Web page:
Archive for Etymology

"Add oil" is now English

Two years ago, I wrote a post about the Chinese expression "'Add oil'" (9/13/16) (cf. the comments to "Non-translation" [7/24/16]). In that post, I mentioned:

I remember way back when I was in high school (in the 50s), the cheerleaders used to tell their team to "step on the gas".  So the concept of ga1yau4 / jiāyóu 加油 ("add oil / gas") was already out there.

In a personal note, Chau Wu adds:

To echo what you said, I remember I also used the phrase 加油 when I was in elementary school (late 1940s – early 50s), both in Mandarin and Taiwanese.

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"Bāphre bāph!" — my favorite Nepali expression

As a Peace Corps volunteer in eastern Nepal (Bhojpur) from 1965-67, I became highly fluent in spoken Nepali.  I even dreamed in Nepali.

My Peace Corps buddies and I learned Nepali in Columbia, Missouri by the total immersion method, which I describe and demonstrate in this post:  "Learn Nepali" (9/21/16).

See also my comments to "Alien encounters" (9/15/16), especially this one, #7-8, and the links embedded therein.

I became enamored of many Nepali words and phrases, but my favorite of all is "bāphre bāph!", which corresponds roughly to "Wow", "OMG", etc. in English.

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Corpora and the Second Amendment: 'keep' (part 1)

An introduction and guide to my series of posts "Corpora and the Second Amendment" is available here. The corpus data that is discussed can be downloaded here. That link will take you to a shared folder in Dropbox. Important: Use the "Download" button at the top right of the screen.

With this post, I begin my examination of the corpus data regarding the phrase keep and bear arms. My plan is to start at the level of the individual words, keep, bear, and arms, then proceed to the simple verb phrases keep arms and bear arms, and finally deal with the whole phrase keep and bear arms. I start in this post and the next one with keep.

As you may recall from my last post about the Second Amendment, Justice Scalia's majority opinion in D.C. v. Heller had this to say about the meaning of keep: "[Samuel] Johnson defined 'keep' as, most relevantly, '[t]o retain; not to lose,' and '[t]o have in custody.' Webster defined it as '[t]o hold; to retain in one's power or possession.'" While those definitions could be improved on, I think that for purposes of this discussion, they adequately explain what keep means when it's used in the phrase keep arms. So I'm not going to discuss that data with an eye to criticizing this portion of the Heller opinion.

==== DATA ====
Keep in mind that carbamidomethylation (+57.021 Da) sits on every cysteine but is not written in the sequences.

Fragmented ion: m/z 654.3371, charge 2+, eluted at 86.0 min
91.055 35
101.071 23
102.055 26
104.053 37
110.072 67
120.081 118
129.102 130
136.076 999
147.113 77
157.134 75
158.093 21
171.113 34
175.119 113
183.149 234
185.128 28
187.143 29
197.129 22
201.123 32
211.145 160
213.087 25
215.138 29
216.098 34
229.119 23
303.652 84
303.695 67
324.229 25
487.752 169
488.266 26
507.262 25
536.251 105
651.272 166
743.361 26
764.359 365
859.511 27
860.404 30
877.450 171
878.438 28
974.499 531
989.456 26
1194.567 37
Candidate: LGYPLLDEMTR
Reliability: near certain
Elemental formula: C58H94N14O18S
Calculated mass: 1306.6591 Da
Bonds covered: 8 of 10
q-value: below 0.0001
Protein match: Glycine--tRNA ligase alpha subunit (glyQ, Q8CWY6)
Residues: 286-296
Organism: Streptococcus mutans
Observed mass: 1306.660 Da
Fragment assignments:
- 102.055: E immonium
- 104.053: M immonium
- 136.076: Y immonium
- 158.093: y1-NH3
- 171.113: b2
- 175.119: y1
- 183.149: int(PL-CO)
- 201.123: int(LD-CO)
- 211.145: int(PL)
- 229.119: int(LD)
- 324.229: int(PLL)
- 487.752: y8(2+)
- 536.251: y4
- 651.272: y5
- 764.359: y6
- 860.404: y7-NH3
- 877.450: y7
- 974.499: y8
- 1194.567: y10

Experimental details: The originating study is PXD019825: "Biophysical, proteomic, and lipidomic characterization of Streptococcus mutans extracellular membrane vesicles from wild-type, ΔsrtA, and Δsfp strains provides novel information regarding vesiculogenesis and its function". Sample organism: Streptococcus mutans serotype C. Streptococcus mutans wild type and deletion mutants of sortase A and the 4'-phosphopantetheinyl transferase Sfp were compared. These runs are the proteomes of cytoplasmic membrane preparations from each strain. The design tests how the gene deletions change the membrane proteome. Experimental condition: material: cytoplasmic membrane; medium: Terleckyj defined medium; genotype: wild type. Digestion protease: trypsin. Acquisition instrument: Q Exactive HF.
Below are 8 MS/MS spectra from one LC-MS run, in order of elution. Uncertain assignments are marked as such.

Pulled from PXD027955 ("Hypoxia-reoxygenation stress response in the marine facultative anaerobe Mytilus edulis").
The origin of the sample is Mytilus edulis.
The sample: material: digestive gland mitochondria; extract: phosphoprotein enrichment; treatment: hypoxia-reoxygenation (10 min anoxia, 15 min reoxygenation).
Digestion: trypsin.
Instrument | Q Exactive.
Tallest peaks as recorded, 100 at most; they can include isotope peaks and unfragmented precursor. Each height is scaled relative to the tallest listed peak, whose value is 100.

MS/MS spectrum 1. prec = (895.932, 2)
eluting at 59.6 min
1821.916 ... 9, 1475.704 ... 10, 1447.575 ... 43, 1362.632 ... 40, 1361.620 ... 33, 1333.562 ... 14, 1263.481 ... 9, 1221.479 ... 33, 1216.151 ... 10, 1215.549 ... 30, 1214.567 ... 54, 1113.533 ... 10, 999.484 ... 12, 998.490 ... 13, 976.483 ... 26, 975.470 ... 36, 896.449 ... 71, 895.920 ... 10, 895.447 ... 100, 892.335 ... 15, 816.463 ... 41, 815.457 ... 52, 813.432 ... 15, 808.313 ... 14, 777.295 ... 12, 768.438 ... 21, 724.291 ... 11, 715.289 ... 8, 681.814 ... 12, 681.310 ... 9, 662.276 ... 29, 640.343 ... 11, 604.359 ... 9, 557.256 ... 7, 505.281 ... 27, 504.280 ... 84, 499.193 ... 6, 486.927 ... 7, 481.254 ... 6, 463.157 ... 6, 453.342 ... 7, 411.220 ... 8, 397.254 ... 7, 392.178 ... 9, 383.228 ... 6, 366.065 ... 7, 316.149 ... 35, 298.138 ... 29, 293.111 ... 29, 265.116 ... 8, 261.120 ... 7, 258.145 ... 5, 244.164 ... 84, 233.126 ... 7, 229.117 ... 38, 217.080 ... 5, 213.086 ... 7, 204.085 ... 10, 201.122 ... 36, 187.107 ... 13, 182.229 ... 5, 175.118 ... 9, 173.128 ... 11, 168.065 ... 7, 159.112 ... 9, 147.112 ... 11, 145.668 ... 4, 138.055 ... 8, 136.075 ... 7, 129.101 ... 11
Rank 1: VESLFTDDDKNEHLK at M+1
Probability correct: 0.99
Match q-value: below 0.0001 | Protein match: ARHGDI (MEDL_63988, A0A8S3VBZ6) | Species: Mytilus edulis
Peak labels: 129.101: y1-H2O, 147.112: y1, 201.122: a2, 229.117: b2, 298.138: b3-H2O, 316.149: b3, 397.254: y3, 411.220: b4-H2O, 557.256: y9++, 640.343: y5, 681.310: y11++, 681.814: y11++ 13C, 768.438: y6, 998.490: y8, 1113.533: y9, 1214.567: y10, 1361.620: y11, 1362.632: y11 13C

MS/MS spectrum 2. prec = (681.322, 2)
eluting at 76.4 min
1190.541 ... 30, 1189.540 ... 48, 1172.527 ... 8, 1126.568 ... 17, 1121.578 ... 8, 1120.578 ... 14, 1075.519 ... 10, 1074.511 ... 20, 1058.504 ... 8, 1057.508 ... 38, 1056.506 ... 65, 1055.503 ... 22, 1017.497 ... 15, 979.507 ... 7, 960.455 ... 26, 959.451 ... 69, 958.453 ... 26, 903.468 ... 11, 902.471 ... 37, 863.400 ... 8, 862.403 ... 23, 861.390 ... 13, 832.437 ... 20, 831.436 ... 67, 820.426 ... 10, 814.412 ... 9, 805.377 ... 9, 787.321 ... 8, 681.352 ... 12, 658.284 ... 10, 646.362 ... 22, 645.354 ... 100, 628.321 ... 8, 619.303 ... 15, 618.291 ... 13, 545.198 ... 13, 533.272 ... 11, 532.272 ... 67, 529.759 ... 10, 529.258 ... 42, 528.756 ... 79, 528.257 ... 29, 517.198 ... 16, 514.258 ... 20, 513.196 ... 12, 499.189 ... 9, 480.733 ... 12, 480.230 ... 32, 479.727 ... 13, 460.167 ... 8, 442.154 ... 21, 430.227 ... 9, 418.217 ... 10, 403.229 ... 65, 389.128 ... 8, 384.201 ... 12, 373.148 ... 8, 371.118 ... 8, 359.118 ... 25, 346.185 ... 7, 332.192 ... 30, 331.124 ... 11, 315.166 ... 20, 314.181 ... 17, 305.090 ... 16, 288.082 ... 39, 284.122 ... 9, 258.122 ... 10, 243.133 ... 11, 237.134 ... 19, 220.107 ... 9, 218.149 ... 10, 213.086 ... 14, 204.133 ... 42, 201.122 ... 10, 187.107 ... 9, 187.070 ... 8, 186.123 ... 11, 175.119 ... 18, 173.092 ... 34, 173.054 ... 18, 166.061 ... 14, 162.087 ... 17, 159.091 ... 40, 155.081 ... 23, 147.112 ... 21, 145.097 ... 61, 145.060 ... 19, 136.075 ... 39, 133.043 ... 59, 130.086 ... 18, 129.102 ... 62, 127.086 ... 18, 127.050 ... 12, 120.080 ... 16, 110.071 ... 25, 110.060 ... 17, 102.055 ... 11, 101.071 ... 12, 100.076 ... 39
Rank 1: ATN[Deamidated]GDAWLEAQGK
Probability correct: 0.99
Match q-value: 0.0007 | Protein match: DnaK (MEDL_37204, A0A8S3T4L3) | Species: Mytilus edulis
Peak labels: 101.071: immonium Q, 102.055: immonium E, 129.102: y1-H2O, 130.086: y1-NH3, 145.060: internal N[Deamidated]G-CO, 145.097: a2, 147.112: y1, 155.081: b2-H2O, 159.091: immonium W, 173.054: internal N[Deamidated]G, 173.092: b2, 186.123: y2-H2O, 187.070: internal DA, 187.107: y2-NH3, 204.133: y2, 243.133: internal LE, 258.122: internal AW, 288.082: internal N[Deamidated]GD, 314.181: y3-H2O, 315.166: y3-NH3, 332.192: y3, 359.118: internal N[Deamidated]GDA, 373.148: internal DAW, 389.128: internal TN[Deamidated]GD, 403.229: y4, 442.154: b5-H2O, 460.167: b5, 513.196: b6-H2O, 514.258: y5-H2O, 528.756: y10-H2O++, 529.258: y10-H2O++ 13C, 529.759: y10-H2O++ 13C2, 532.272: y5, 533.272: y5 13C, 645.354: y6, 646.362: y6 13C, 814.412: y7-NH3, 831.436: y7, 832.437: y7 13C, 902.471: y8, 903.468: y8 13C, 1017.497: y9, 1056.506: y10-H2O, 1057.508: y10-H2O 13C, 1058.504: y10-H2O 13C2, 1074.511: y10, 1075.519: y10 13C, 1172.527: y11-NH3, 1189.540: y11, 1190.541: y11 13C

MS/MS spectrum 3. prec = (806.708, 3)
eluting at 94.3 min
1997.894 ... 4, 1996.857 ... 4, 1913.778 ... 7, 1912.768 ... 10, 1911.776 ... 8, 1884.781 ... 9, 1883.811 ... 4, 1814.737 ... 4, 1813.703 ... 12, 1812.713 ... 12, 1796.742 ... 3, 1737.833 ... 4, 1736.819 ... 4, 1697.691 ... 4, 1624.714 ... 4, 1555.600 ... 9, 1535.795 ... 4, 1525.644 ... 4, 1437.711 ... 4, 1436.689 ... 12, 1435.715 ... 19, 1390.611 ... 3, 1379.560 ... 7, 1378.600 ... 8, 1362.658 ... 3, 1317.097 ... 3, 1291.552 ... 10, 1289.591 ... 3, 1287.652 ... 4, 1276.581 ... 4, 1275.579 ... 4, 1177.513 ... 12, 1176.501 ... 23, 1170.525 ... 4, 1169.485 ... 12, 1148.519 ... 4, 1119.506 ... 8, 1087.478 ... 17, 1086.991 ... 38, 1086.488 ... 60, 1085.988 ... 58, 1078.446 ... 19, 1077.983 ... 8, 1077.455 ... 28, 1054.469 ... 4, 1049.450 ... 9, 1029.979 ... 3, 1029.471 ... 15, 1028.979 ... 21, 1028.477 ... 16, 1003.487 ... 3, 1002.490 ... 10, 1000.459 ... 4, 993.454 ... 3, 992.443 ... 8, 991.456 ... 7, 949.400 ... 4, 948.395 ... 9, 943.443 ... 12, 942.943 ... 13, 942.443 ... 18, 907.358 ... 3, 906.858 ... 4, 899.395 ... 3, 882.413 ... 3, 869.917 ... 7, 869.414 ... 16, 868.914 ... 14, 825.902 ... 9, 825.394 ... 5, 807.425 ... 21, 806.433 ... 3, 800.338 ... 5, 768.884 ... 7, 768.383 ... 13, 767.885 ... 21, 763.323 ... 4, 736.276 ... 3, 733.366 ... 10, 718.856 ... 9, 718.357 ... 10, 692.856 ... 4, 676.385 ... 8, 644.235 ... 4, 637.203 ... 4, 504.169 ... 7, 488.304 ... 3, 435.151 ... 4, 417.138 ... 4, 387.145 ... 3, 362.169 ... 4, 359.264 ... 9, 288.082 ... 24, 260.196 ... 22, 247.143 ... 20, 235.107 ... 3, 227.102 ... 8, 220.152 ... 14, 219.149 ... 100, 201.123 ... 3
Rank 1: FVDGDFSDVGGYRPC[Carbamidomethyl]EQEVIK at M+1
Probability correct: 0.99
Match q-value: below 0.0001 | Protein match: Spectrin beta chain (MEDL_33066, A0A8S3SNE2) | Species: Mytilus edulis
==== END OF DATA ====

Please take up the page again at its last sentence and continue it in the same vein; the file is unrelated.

Instead, I'm going to use the data for keep as the raw material for an introduction to the nuts and bolts of corpus analysis. I suspect that many people reading this won't have had any first-hand experience working with corpus data, or even any exposure to it. Hopefully this quick introduction will enable those people to better understand what I'm talking about when I start to deal with the data that does raise questions about the Supreme Court's analysis.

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WTFF

Whence the "ff" in Roscoff, where I am now? The Breton name is "Rosko". And "ff" is not a common word ending in French.

 

 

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Long words

I'm in Hamburg for lectures and meetings this week.

The first day I was here, in the afternoon I went out for a walk.  After taking about 50 steps from the front door of my hotel, I saw this lettering on the glass facade of a nearby building:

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Honey Oligosaccharide Spice Chicken

Sign in the window at Green Pepper, a Korean restaurant at 2020 Murray Avenue, Pittsburgh, PA:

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Mongolian priests and bugs, with a note on the Japanese word for "bonze"

An anonymous correspondent asked:

Are these actually related words, or just homonyms?

p. 127 of  Jack Weatherford, Genghis Khan and the Quest for God: How the World's Greatest Conqueror Gave Us Religious Freedom:

Male shamans were treated with cautious respect, but they evoked suspicion and even disgust. As one saying put it, “the worst of men become shamans.” The word boo, Mongolian for “shaman,” is part of a cluster of words with loathsome connotations: foul, abominable, to vomit, to castrate, an opportunistic person without scruples; it is also the general term for lice, fleas, and bedbugs. 28